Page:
The Garden Guide

Book: London and Its Environs, 1927
Chapter: 16 Edgware Road, Paddington, St John's Wood

Harrow Road and Kensal Green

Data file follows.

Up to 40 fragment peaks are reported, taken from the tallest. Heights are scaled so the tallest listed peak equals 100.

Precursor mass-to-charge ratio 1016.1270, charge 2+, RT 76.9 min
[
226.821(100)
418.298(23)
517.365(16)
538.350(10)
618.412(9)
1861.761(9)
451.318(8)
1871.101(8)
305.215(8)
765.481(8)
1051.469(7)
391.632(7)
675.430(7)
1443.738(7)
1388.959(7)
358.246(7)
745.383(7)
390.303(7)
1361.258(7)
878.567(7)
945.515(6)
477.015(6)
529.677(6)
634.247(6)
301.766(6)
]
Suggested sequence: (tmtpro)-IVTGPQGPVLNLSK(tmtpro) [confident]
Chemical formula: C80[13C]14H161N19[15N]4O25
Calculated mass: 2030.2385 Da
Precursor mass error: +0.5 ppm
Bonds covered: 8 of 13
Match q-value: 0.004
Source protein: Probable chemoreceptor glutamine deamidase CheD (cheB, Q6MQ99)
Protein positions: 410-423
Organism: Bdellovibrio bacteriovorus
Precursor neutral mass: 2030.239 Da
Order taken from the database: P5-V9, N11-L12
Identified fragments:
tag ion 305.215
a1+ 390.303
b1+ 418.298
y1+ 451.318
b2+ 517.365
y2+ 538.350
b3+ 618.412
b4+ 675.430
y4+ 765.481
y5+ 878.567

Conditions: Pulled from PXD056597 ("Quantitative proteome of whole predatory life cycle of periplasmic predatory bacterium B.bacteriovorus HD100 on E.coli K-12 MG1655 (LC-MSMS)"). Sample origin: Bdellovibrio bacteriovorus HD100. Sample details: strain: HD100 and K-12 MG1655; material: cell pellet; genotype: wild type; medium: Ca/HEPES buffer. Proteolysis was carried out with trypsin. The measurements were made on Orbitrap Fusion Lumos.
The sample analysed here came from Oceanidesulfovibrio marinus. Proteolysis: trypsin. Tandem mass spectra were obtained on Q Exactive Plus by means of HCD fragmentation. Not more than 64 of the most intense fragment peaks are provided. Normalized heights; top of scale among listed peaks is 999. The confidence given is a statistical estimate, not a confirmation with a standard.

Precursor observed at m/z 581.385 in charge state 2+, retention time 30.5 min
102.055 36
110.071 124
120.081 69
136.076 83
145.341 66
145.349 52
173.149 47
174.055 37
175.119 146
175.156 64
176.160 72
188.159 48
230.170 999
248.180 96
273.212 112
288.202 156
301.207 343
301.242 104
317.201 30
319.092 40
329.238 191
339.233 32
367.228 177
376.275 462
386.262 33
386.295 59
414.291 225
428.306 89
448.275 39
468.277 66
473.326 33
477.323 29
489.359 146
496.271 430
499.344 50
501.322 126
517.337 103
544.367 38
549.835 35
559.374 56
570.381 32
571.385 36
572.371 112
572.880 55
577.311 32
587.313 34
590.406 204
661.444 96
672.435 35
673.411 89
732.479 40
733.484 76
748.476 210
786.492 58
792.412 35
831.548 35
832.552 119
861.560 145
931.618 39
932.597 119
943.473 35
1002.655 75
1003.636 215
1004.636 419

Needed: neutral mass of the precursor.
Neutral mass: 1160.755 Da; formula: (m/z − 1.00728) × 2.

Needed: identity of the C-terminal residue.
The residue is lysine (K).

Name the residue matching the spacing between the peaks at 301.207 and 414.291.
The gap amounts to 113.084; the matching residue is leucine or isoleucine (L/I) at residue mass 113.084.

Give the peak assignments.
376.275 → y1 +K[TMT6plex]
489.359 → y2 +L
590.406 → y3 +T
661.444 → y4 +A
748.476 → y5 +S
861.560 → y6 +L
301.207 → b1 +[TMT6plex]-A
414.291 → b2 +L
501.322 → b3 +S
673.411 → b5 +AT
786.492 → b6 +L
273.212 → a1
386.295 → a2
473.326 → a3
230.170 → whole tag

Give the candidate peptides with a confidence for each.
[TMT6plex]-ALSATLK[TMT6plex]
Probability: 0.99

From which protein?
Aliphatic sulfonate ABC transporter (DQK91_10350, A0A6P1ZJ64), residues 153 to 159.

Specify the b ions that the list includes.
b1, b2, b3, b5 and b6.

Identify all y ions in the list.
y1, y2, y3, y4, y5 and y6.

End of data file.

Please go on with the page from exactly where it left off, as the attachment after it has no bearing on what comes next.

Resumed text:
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HARROW ROAD traverses an unattractive portion of Paddington. A few minutes' walk from Edgware Road is Paddington Green, on which is a statue of Mrs. Siddons (1755-1831), by Chavalliaud, after Reynolds's painting. Mrs. Siddons is buried at the north end of the churchyard (now a recreation ground) behind the adjoining church of St. Mary (1791), the successor of the church in which Hogarth was secretly married to Sir James Thornhill's daughter in 1729. About + mile farther on, on the right, is Warwick Crescent, at No. 19 in which (rebuilt) Robert Browning lived from 1866 to 1887. Matthew Maris (died 1917), the painter, lived at 18 Westbourne Square. About 3 miles from Edgware Road the Harrow Road skirts Kensal Green Cemetery, adjoined on the west by the Roman Catholic Cemetery of St. Mary's. Many eminent persons are buried at Kensal Green, but the monuments are rarely artistic. In the unconsecrated ground to the left of the main entrance Robert Owen (1771-1858), the socialist and philanthropist, lies near the south side (pink obelisk). Close by is the Reformers' Memorial, to his comrades and followers. From the entrance to the consecrated portion a main avenue leads straight to the chapel, while the north avenue diverges on the right, the south avenue on the left. In the last, about 170 yards from the entrance on the right, is the ivy-clad tomb of William Makepeace Thackeray (1811-83). The next tomb but one is that of John Leech (1817-64), the caricaturist. A little farther on a narrow path on the right leads back to the main avenue, passing (right) the tomb of the Brunels, the engineers. In the main avenue, as we approach the chapel: on the right, William Mulready (1786-1863) and, behind, John Phillip (1817-67), the painters; then Sir William Molesworth (1810-55), the politician (large mausoleum). From the elaborate monument to Ducrow, the circus-rider, on the main avenue, a path leads south to the grave of Thomas Hood (1798-1845; large bust), nearly opposite which is that of M. W. Balfe (1808-70), the composer. Farther to the west in the main avenue, a bust marks the grave of George Cruikshank (1792-1878), the artist. Near the north-west corner of the chapel rest the novelists Wilkie Collins (1824-89) and Anthony Trollope (1815-82). Following the avenue leading to the south from the chapel-entrance and then the right branch at the fork we reach the grave of Leigh Hunt (1784-1859). In this cemetery rest also Sydney Smith (1771-1845), Shirley Brooks (1816-74), editor of 'Punch,' Sir John Ross (1777-1856), the Arctic explorer, Charles Kemble (1775-1854) and Charles Mathews (1776-1835), the actors, John Lothrop Motley (1814-77), the historian, and Dr. J. Beattie Crazier (1849-1921), the Canadian philosopher. Harrow Road goes on via Harlesden, in which is Willesden Junction, an important station on the London, Midland & Scottish Railway, and Wembley. The old Church of Willesden, with a few brasses and (in the churchyard) the grave of Charles Reade (1814-84), novelist and playwright, lies circa 1 mile north of Willesden Junction.